This is most apparent in his drawings. Some have the prosaic, pseudo-documentary character of a work of conceptual art, such as reverse event a/a no 1, monument for a monument of 1969; others are executed in a fluent drawing style like that used by architects and modern interior designers fort heir fantasies, like sky event z/d no 4 of 1966. Still others, like comfortable situation for a lonesome tree of 1970, have the virtuosity of Oldenburg’s drawn designs for a monumental sculpture.
Pieter Engels uses quotations, commentaries and paraphrases as so many weapons. His artistic activity seems to be intented, like that of Duchamp and others, to undermine the concept of style in the sense of a set of outward characteristics. He is aware of the danger inherent if formalism that style can be mistaken for personality and consistency for quality – a danger that is perhaps greater in the twentieth century than ever before because of the pressure on an artist to perpetuate any perfected method that is commercially successful. He escapes this himself by his “ inconsistency “ and the tremendous variation within his work. At the same time his work calls into question the value of style in a strictly formal sense.
The typifying characteristics of an artist, a current or period do not have to be a formal nature to merit the designation style. They can also bet he ideas that are expressed in the works of art. with this criterion, Engels’ work suddenly shows a much greater coherence; we discern certain constants throughout the oeuvre which have nothing to do with the date of a work or its medium.
One striking constant is the important role of destruction in the creative process. In itself this is hardly new. In the 1950s in particular art was often discussed in these terms, and much work of that period still bears the scars of aggressive behavior. A prime example is Rauschenberg’s erased de Kooning – which is exactly what the title says: the work of Luciano Fontana also comes to mind, wit hits slashed and pierced canvases. Engels carries this premise to an absurd conclusion, as in his repaired pieces of furniture and bad constructed canvases of the 1960s, and in the wonder events which he offered in brochures of that time: “ engels cuts any valid banknote for ten guilders; engels damages your car for twenty-five guilders; engels damages your car beautifully for one hundred guilders.”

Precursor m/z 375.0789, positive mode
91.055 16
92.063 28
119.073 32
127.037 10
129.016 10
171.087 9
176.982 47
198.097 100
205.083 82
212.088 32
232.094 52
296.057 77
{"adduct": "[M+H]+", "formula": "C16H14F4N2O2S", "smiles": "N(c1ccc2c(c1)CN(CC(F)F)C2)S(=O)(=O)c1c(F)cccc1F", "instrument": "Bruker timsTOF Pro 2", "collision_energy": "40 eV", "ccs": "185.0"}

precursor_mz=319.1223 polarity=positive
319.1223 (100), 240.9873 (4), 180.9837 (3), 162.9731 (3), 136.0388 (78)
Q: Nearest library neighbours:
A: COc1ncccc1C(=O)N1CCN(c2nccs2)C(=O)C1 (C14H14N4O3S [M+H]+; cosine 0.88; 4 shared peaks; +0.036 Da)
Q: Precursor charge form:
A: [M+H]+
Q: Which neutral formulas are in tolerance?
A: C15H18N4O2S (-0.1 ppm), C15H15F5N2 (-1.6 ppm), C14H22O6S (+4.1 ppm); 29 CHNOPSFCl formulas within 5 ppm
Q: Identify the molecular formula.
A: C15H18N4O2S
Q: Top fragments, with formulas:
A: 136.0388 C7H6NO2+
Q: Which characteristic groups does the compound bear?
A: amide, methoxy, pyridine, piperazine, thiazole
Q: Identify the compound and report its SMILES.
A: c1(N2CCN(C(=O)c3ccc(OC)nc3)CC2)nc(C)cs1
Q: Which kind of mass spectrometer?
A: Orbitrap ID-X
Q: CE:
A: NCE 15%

The sublimated agression was sometimes aimed not on the object itself but, through the object, at the public, as in the electric suicide pieces of 1968. He also concieved a no less morta, if figurative attack, on a hall full of philatelists by cutting off the perforations of the most valuable stamp in the world.
Another constant in Engels’ work is his application of the principle of reversal. The most ordinary situations and objects are turned upside down, or so altered that the familiar framework we constructed in our day to day life is broken. This can already be said of the early repaired pieces of furniture, which Engels removed from the sphere of houshold use by swaing them apart and repairing them completely unfunctionally. Other examples are some of the drawings of reverse events and the prototype of the paramarche shoe, a shoe with a high sole and a low heel, not exactly made for walking. The principle of reversal is applied most concistently of all in the possibility for a front of an endless painting, disappearing into the universe in four directions of 1970, a work that puts the human perception of space severely tot he test. Engels is apparently trying to convince the beholder that the “ normal “ perception of reality is no more normal than any other, and that it is based solely on convention. Engels put his relativistic concept of the world into words, extensibely and imaginatively, in several philosophically tinted tractates of 1963 – 64, a period when he did not have enough money to buy materials for his objects. He has only published fragments of them, under the title futuristic projects, in the catalogues of the 1965 manifestation in Zeist and his 1969 exhibition at the Stedelijk Museum in Amsterdam. Some of the ideas in his writings, however, have found form in his works of art. the drawings of sky events, for example, which shows clouds in geometric forms, rely directly on a science-fictionlike tractate on the manipulation of matter.
Hardly less constant than the two aspects of his works just treated is the occurrence of paradoxes in Engels’ work, as in the way he questions, in some of his objects, the value of art. The price of weight of a modern art piece of 1968 is apperently determined by the weight of the piece. An even stranger case is golden fiction of that same year: an inscription gives the price on a certain date, and under it one reads “ thats why it is an art piece . “
Equally paradoxical is the way Engels has been pretending for years now that his work is not made by him personally, but by a firm of which he is director: in 1964 he founded Engels’ Products Organisation, Engels’ Third Institute and most recently by Engels’ Genesis Foundation. By doing so he posits a view of art a industrial production against the dominant view of art as individual expression.
It is not overstating the matter to say that the central motif of Engels’ art is the maening of being an artist. All of the constants we have found in his work have to do with this theme. In his work the various conceptions of the artist are interwoven into a complex whole. On the one hand the artist is nearly elevated to divine omnipotence, as in the last examples named: because the artist proclaims that his product costs a certain amount it is art. on the other hand Engels is not afraid to make use of the most banal notions of the modern artists. His modern art piece ( the clothes of the emperor) of 1967 comes close to endorsing the public’s predjudice that the artists is a charlatan who cheats whoever wants tob e cheated while collecting a pretty penny for it, as often as not from out taxes. Is there such a thinh as the style of Pieter Engels? I would answer tha question, posed at the beginning of this introduction, by saying that Engels’ style is expressed in the manner with which he relativizes the current notions on the meaning of the artist’s activity.